The new England was more evident at the ground itself, a thirty-minute walk from Piccadilly Station. There were slickly produced videos and marketing speak, messages from corporate parterns ("Celebrate Responsibly") and fans wearing jester hats and half-and-half scarves. "If we see you on the big screen, we want to hear you as well," the PA droned with all the vacuous excitement of children's TV. "Who. Are. You. Here. To. Support?" Red and white t-shirts had been handed out at one end of the ground, supporters forming a St George's Cross as they took their places behind the goal. A Three Lions flag was passed down the touchline, and while there were muted boos at the start and end of the Turkish national anthem, there were much louder cheers for Vardy and Kane. Such was the depth of confidence in England's attack, not even the opposition's 13-match unbeaten run could dampen the crowd's optimism. "I put a quid on 4-0," said a bloke to his mates. "Easy 2-0 win," another reckoned.
Vardy had already gone close to opening the scoring when Kane put England ahead with just three minutes played. "Who are ya? Who are ya?" asked the home fans, gleefully anticipating a rout. But then the visitors settled, the hosts began to flounder in defence and the crowd got edgier and edgier once Hakan Calhanoglu had deservedly levelled with the first goal Turkey had ever scored against England. A shoe was hurled from the top of the stand and shouts of "Pass it" alternated with pleas to "Just get it in the box." "Vardy's not been involved," the bloke next to me said to no-one in particular. "He's had a crap game, Rose," he added a few seconds later. "What does Sterling think he's doing?"
"Stand up if you hate the Turks" a group of fans demanded. The visitors started to boo as the chant half-spread to different sections of the ground. My neighbour was averaging a "That's rubbish" every five seconds as England struggled to re-impose themselves in midfield. "Go back to your kee-bab shops," slurred a bloke with a red and white stetson, tattooed cheeks and a Pompey OK patch on his shirt. Hodgson switched formation, moving the previously ineffective Vardy into the centre of the field. A few minutes later the Leicester forward was felled in the area, but Kane put the penalty wide. "Rubbish," thought the now familiar voice. "The money he's on he should at least be able to get it on target." The miss infuriated the Pompey fan too. "No surrender to the IRA! Scum!" he raged, apropos of nothing that was happening down below. There was an embarrassed silence. "And ISIS scum too!" he finished, swaying alone in the aisle. The minutes ticked by and then, with just seven left and the 44,000 crowd beginning to move towards the exits, Gary Cahill headed a corner at the keeper, a defender prevented anyone from gathering the loose ball and Vardy sidefooted in the winning goal by way of the keeper's nose. "Sunderland 'ere we come," celebrated the bloke in the stetson. At the final whistle a few pissed Manchester United fans were doing their best to smash a soap dispenser. "We're wrecking your toilets," one chanted as he tried and failed to dropkick a door. "Your cubicles are terrified."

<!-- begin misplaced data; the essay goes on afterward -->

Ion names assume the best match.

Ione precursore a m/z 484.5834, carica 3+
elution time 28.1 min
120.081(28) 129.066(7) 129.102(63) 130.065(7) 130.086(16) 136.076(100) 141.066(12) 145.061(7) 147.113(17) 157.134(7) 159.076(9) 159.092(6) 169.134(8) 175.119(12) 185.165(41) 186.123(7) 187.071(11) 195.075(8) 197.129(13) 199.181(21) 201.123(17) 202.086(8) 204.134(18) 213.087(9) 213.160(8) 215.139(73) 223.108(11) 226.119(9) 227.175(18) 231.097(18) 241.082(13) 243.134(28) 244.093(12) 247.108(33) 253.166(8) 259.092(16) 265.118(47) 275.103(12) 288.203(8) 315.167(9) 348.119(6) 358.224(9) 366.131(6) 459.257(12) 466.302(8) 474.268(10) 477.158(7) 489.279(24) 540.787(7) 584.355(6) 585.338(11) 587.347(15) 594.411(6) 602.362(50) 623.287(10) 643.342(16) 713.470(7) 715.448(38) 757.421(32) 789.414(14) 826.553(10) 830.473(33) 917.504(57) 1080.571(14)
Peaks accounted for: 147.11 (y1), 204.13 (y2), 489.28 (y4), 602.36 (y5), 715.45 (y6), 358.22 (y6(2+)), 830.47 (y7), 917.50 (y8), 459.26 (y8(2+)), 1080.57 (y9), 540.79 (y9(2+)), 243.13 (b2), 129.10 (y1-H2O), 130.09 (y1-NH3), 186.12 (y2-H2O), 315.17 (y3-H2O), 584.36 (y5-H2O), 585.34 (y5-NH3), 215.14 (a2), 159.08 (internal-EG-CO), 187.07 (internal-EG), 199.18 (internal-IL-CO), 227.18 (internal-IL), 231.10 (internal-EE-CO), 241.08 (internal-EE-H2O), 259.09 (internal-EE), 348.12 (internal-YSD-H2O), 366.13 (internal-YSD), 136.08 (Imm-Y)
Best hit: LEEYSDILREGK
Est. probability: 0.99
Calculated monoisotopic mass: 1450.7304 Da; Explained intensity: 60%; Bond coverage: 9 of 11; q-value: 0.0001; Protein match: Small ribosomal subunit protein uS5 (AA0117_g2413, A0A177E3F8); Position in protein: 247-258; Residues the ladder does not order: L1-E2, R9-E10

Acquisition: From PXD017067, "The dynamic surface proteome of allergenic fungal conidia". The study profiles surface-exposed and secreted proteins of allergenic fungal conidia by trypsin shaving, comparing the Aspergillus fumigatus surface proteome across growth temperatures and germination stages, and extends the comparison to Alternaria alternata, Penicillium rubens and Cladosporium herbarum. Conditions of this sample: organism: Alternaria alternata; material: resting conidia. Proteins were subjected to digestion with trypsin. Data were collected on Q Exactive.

People mixed more happily back in the city centre, where the souvenir scarves had dropped from a fiver to £3 and the songs were all about Vardy's parties and Hodgson's trip to France. "My first England game," said a Leeds supporter on the train back to York. "Way they played today," his mate laughed, "it's probably your last one too."
Date: Sunday May 22nd 2016